Chlamydia can be cured, usually with a one-time dose of antibiotics prescribed by your doctor. In some cases, you may need to take antibiotics over the course of 5 to 10 days. It can take up to two weeks for the infection to resolve, and you should not have sex during that time.
If you or a partner has chlamydia, make sure both of you talk to a doctor. Often, doctors will put a person who has had sexual contact with somebody with chlamydia on antibiotics, just to make sure they do not unintentionally spread the infection or develop symptoms later.
Human immunodeficiency virus (HIV) is an STI that damages your immune system, which can cause several symptoms over time.
- Flu-like symptoms
- Swollen lymph nodes
- Muscle aches
- Sore throat
- Mouth sores
- Weight loss
HIV develops in stages, with initial symptoms sometimes being so mild that they go unnoticed. It can then progress into a clinical latent infection or chronic HIV where symptoms may not appear at all or only manifest as swollen lymph nodes. Then they will resurge into symptomatic HIV, which can manifest as essentially any of the noted symptoms.
Untreated, HIV will turn into acquired immunodeficiency syndrome (AIDS), generally within 10 years. AIDS can be life-threatening, as people with AIDS have much weaker immune systems. Symptoms of AIDS include the following:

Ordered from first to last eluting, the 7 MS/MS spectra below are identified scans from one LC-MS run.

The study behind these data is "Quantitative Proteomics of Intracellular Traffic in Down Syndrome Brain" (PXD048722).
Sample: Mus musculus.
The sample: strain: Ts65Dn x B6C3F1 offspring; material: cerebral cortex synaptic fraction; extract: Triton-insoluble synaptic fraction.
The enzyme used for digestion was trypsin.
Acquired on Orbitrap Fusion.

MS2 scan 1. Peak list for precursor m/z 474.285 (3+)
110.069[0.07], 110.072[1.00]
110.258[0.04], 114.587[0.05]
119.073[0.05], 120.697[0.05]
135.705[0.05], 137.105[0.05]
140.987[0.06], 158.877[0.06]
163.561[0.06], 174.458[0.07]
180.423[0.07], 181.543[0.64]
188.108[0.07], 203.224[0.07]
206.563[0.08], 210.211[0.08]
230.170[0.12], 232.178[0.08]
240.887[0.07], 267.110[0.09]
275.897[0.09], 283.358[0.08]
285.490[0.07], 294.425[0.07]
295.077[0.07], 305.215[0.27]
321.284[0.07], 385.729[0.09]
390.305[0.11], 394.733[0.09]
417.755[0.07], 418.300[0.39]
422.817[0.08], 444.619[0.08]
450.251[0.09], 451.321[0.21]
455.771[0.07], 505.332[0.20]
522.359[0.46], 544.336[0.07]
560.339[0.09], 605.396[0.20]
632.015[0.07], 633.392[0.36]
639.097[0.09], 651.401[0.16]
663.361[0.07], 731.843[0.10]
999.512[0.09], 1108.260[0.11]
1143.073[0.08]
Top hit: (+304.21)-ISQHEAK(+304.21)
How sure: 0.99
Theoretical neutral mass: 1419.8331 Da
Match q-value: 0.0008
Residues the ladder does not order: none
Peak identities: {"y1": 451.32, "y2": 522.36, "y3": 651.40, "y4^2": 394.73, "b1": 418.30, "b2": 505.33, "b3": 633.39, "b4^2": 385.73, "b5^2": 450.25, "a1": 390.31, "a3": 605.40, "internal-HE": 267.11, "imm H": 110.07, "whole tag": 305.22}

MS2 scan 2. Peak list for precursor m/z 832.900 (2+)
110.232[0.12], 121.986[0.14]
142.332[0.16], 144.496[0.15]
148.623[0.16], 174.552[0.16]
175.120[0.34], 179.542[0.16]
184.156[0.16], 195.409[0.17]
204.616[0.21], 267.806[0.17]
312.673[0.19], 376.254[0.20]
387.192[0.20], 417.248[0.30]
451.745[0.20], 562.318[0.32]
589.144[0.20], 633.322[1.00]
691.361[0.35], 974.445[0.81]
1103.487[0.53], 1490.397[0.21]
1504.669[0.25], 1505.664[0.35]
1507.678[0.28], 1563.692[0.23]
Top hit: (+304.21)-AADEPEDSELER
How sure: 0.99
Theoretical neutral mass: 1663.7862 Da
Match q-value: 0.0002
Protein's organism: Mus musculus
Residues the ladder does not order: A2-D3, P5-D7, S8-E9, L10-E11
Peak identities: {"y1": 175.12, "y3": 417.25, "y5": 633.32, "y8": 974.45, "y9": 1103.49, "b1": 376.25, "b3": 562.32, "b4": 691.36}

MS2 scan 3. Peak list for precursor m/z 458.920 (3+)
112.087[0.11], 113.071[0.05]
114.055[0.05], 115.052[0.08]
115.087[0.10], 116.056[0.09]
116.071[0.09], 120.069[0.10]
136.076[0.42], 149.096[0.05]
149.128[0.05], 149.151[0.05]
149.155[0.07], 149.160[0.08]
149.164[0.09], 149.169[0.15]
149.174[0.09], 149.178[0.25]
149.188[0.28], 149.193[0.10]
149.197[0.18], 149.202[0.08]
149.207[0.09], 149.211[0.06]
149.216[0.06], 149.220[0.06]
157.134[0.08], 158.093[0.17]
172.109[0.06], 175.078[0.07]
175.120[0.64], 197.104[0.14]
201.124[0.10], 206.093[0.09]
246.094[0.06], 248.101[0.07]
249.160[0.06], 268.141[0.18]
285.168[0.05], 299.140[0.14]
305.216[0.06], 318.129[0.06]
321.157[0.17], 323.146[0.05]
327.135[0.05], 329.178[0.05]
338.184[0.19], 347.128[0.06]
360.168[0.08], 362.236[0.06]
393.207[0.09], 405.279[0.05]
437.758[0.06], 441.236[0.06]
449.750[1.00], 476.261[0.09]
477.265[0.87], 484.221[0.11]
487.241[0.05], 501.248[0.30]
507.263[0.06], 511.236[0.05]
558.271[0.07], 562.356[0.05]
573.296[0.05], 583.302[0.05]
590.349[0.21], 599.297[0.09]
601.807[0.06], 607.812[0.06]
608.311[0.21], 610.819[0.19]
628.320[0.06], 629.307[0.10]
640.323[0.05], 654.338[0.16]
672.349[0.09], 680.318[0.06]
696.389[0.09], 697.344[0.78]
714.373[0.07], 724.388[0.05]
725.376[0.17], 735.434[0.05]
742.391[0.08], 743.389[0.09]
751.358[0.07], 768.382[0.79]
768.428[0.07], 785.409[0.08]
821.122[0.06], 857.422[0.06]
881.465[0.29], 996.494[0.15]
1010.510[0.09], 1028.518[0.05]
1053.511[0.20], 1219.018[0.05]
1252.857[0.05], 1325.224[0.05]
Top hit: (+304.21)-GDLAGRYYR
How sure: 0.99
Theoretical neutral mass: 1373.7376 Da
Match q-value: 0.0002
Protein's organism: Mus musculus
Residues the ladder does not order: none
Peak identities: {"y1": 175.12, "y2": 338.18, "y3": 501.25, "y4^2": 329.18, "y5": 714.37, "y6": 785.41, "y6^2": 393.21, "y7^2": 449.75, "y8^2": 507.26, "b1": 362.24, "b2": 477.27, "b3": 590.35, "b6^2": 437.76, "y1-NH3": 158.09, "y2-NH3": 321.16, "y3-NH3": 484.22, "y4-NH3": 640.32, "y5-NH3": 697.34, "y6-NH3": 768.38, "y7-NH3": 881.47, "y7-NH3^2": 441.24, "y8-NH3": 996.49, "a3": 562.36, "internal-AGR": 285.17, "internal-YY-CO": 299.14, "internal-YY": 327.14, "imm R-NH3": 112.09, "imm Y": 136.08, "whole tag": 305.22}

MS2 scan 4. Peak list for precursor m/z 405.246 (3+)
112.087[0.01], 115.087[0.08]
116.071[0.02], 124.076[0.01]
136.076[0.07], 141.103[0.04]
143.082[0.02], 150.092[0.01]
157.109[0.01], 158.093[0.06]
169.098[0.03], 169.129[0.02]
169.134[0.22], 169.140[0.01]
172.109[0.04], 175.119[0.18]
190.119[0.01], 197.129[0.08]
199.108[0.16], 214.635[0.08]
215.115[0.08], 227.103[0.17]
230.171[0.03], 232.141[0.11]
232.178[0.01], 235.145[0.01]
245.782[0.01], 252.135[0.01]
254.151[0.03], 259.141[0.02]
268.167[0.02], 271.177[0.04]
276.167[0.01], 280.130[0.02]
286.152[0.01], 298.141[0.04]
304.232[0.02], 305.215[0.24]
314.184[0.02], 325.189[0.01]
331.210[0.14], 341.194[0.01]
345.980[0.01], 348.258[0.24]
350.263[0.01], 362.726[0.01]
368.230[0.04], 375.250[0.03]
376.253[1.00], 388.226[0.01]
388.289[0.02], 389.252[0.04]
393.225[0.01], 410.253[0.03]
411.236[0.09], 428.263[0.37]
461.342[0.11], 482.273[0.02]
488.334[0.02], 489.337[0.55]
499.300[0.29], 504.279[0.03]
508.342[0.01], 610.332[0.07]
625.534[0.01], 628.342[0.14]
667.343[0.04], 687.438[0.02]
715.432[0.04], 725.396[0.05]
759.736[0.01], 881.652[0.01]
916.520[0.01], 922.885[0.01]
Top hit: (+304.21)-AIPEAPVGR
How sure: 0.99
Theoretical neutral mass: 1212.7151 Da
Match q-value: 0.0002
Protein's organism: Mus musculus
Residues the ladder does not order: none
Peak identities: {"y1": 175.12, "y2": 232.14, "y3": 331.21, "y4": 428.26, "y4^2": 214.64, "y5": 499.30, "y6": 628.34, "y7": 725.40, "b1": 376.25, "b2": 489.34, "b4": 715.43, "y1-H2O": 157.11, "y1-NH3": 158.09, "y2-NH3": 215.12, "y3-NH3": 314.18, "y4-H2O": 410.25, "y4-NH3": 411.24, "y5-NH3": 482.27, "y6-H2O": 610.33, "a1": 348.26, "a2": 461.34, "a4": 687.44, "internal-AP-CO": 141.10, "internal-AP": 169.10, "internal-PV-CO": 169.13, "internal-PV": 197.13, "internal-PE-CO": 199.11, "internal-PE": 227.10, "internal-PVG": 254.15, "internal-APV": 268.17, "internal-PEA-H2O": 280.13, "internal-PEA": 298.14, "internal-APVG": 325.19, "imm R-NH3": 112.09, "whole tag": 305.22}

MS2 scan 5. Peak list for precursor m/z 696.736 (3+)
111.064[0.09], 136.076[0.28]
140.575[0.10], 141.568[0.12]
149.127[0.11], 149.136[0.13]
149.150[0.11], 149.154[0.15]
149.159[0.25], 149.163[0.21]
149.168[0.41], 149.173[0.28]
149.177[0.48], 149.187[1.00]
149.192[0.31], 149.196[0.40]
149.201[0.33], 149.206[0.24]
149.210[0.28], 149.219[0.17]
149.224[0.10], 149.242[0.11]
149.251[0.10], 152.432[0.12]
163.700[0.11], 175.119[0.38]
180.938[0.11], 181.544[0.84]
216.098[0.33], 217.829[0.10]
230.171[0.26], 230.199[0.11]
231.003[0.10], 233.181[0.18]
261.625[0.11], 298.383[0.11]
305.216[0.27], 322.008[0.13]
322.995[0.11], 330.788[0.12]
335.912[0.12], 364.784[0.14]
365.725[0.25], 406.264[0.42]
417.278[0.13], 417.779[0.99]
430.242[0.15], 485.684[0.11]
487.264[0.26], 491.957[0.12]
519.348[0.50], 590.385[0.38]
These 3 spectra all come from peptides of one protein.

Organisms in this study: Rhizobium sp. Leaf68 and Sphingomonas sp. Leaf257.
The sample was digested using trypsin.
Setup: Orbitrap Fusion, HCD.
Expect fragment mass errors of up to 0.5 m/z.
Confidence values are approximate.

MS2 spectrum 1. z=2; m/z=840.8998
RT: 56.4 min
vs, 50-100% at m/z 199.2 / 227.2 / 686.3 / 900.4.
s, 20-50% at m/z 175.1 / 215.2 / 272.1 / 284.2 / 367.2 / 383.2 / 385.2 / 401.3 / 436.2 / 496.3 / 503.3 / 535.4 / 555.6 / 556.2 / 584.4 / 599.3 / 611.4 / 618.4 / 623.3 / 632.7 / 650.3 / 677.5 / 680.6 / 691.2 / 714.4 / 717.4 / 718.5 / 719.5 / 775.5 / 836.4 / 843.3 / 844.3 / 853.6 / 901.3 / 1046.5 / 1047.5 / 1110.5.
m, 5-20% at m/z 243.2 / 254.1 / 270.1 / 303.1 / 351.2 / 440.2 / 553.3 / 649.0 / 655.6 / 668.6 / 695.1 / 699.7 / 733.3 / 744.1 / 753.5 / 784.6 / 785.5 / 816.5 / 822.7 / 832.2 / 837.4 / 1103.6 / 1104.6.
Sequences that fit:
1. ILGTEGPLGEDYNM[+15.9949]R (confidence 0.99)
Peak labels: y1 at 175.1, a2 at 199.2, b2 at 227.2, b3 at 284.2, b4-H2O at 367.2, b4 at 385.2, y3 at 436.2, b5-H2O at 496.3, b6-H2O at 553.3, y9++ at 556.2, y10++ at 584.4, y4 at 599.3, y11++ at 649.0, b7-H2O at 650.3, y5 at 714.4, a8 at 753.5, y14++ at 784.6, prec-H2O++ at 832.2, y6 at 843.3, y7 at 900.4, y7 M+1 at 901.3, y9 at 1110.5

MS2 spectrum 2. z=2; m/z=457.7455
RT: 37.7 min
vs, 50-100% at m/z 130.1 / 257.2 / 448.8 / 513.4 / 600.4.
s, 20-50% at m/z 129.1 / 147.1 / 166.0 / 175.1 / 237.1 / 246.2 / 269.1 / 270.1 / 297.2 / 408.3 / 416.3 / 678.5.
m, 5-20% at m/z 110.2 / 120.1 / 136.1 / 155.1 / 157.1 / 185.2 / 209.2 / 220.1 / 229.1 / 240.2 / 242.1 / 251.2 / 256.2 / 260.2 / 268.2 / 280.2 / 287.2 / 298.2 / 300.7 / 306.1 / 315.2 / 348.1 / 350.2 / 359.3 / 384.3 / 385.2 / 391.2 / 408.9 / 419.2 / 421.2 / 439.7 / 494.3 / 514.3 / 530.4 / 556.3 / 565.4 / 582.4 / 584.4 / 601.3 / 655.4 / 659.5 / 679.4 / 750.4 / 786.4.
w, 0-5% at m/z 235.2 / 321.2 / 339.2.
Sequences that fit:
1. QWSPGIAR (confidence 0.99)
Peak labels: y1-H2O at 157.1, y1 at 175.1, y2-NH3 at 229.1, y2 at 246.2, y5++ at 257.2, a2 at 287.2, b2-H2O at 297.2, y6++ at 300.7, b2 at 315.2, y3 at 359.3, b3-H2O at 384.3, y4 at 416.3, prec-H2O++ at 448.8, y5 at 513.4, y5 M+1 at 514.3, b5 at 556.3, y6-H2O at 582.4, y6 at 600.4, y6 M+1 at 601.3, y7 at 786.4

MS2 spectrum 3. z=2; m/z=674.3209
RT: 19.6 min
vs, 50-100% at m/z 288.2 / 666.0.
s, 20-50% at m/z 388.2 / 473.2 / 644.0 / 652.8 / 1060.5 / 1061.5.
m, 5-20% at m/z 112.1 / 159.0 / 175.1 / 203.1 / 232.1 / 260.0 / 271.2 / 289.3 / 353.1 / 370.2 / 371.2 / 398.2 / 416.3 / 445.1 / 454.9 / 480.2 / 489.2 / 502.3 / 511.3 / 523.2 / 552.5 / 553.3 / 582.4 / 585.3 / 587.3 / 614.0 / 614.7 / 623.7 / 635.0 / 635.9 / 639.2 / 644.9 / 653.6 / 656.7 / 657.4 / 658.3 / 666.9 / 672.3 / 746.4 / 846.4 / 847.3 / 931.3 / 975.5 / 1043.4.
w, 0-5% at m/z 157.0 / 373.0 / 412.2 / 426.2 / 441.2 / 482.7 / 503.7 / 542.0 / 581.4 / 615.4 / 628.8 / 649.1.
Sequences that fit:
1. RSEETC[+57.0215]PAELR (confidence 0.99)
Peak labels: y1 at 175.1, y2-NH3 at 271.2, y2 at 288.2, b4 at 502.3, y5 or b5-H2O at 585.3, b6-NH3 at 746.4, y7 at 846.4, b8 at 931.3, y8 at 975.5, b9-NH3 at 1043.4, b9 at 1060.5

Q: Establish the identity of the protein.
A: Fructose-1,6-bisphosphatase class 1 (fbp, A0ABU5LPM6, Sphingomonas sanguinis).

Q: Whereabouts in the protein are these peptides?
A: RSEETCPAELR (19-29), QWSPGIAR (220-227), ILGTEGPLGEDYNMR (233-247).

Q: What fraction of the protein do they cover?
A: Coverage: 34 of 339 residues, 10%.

- Recurring fever
- Chronic diarrhea
- White spots or lesions in the mouth
- Persistent fatigue
- Rashes or bumps anywhere on the body
- Weight loss
- Night sweats
- Much greater risk of opportunistic infections or cancers
In the past, HIV and AIDS were more or less fatal. Today, modern medicine and a better understanding of both conditions allow people with HIV to often live almost completely full lives with their condition (often never developing AIDS). It also allows people with AIDS to live much longer and gain much better control of their symptoms.
HIV and AIDS are usually treated with what is called antiretroviral therapy or ART. ART uses a combination of three drugs from two of the following medication classes to tackle HIV/AIDS from multiple angles while preventing the creation of drug-resistant HIV strains: